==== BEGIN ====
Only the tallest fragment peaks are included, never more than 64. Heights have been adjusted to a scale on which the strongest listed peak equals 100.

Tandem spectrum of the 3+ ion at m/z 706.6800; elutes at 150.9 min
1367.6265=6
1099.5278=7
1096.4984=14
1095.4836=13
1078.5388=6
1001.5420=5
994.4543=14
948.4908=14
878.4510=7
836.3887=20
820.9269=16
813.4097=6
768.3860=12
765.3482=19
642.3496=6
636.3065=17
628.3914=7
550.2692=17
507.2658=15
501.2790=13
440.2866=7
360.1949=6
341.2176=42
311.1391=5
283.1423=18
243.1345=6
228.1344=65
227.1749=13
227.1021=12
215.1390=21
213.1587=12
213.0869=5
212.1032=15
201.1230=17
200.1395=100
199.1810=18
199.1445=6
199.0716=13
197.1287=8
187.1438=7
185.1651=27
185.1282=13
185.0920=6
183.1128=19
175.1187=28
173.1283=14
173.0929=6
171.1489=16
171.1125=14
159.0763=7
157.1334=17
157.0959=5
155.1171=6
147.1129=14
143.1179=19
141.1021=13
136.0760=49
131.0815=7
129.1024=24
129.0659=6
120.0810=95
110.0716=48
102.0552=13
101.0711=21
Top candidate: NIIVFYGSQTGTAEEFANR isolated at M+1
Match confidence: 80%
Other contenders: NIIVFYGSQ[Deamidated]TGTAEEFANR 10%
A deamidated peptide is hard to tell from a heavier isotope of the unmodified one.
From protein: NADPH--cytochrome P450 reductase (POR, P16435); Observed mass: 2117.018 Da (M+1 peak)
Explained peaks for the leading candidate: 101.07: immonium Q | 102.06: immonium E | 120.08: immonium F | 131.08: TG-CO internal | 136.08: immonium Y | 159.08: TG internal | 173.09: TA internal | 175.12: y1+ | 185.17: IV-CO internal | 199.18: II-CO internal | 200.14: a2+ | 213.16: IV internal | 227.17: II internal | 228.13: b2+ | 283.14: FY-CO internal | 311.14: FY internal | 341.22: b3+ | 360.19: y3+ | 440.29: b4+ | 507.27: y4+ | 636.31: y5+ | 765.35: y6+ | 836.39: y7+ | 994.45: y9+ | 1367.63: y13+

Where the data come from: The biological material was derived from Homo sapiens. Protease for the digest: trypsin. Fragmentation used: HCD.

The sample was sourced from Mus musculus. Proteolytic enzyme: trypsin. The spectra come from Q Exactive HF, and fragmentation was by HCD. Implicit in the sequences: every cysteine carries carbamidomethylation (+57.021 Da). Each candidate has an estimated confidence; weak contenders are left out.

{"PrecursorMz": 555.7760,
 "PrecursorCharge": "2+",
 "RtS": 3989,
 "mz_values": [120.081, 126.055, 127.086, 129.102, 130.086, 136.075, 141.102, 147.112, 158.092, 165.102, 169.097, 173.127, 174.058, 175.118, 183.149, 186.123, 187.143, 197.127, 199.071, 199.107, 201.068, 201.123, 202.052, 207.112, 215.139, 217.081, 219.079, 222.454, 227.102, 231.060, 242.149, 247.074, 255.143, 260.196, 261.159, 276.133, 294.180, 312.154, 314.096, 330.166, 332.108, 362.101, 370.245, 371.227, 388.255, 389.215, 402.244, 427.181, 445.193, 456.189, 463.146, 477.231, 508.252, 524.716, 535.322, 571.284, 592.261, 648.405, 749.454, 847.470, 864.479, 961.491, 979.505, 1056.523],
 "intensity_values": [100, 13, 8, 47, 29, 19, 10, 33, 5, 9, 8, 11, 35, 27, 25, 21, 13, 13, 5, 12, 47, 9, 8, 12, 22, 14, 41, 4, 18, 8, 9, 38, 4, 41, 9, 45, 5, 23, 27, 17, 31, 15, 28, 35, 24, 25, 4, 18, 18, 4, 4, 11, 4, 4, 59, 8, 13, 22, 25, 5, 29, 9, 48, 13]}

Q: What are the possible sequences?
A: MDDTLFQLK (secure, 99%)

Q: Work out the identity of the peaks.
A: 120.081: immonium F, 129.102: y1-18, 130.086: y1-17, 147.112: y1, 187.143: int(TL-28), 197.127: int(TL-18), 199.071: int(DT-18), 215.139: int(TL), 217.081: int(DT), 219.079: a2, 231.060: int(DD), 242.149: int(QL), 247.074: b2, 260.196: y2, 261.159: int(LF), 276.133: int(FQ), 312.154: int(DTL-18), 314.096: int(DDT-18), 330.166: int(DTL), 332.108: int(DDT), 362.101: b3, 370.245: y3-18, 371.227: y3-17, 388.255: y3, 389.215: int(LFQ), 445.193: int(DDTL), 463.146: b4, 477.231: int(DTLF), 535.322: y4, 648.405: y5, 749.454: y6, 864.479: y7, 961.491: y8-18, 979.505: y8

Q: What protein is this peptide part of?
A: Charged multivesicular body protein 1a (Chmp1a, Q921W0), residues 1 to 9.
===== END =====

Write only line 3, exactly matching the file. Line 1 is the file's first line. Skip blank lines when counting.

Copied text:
1367.6265=6